Optical Neural Recording for Large-Scale Activity Monitoring
Completed Project (2015-2019)
Research Team: Francesca Troiani (PhD thesis), Konstantin Nikolic, Timothy Constandinou
Funding: Engineering & Physical Sciences Research Council (EPSRC) DTA
In the last decades research has focused on developing new and improving old techniques to record neural activity. We have achieved astonishing results, however we are still limited due to invasiveness and resolution issues, since high resolution can only be achieved using invasive techniques. The need for a bridge between invasive and non-invasive techniques has now become compelling, and scientists are directing their efforts to study methods to detect neural activity using light. Light, as known, can travel through a material, and this property makes it possible to obtain measurements with high resolution but without touching the tissue. Optical measurements have become extremely popular, however nowadays neuroscientists focus mainly on measures related to the use of external markers that are injected inside the cell to create fluorescence when a change in calcium concentration or in voltage is detected.
The aim of this project is to detect neural activity optically without the use of any external marker, by measuring the changes in the refractive index of neurons during activity. Since these changes have been found to give an extremely small signal (one part per million in scattering measurements), interference techniques must be used to obtain significant results. In this project, Optical Coherence Tomography (OCT) will be used to observe the changes in the refractive index of a nerve. OCT is a low coherence interferometric technique, that relies on the echo time and amplitude of the light wave reflected by the sample in the same way ultrasonography does with sound waves. High spatial and temporal resolution are achieved through the use of low coherence interferometry. Through this new method we hope to be able to detect signal from specific fibres inside the nerve without injuring the nerve itself.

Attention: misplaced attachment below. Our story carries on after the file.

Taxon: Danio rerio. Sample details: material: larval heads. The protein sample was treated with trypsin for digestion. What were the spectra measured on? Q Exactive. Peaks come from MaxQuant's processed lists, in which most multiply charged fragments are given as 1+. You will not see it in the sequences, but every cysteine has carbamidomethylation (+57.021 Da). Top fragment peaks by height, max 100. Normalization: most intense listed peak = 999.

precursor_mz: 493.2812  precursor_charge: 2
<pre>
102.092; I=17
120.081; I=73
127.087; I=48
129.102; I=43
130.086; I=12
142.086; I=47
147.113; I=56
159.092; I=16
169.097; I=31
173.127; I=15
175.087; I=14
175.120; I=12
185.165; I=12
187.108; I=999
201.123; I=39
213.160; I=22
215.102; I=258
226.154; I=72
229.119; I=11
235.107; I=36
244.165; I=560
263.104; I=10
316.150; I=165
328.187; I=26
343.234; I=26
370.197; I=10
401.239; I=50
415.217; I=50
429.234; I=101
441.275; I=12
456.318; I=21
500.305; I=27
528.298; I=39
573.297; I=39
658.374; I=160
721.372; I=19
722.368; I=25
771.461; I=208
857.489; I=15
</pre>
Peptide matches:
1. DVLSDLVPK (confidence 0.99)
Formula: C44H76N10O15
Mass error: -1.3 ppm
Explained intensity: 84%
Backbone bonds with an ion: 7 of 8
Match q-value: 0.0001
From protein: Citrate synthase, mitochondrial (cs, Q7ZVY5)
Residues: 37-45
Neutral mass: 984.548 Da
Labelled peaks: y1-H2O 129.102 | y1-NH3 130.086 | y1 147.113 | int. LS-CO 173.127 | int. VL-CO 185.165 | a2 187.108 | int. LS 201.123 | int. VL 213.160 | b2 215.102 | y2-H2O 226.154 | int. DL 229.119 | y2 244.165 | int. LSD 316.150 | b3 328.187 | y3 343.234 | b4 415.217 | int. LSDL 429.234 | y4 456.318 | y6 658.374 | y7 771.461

A finite difference time domain (FDTD) model for computation of A line scans in time domain optical coherence tomography (OCT) for a myelinated peripheral nerve. Source code available on Github at: https://github.com/FTroiani/2D-FDTD-OCT
- Troiani F, Nikolic K, Constandinou, TG, 2016, Optical Coherence Tomography for detection of compound action potential in Xenopus Laevis sciatic nerve, SPIE Photonics West (BIOS). http://spie.org/Publications/Proceedings/Paper/10.1117/12.2209335
- Troiani F, Nikolic K, and Constandinou T G, "Optical coherence tomography for compound action potential detection: a computational study," in Optical Coherence Imaging Techniques and Imaging in Scattering Media II, M. Wojtkowski, ed., Vol. 10416 of SPIE Proceedings (Optical Society of America, 2017), paper 104160A. https://www.osapublishing.org/abstract.cfm?URI=ECBO-2017-104160A
- Troiani F, Nikolic K, Constandinou TG (2018) Simulating optical coherence tomography for observing nerve activity: A finite difference time domain bi-dimensional model. PLOS ONE 13(7): e0200392. https://doi.org/10.1371/journal.pone.0200392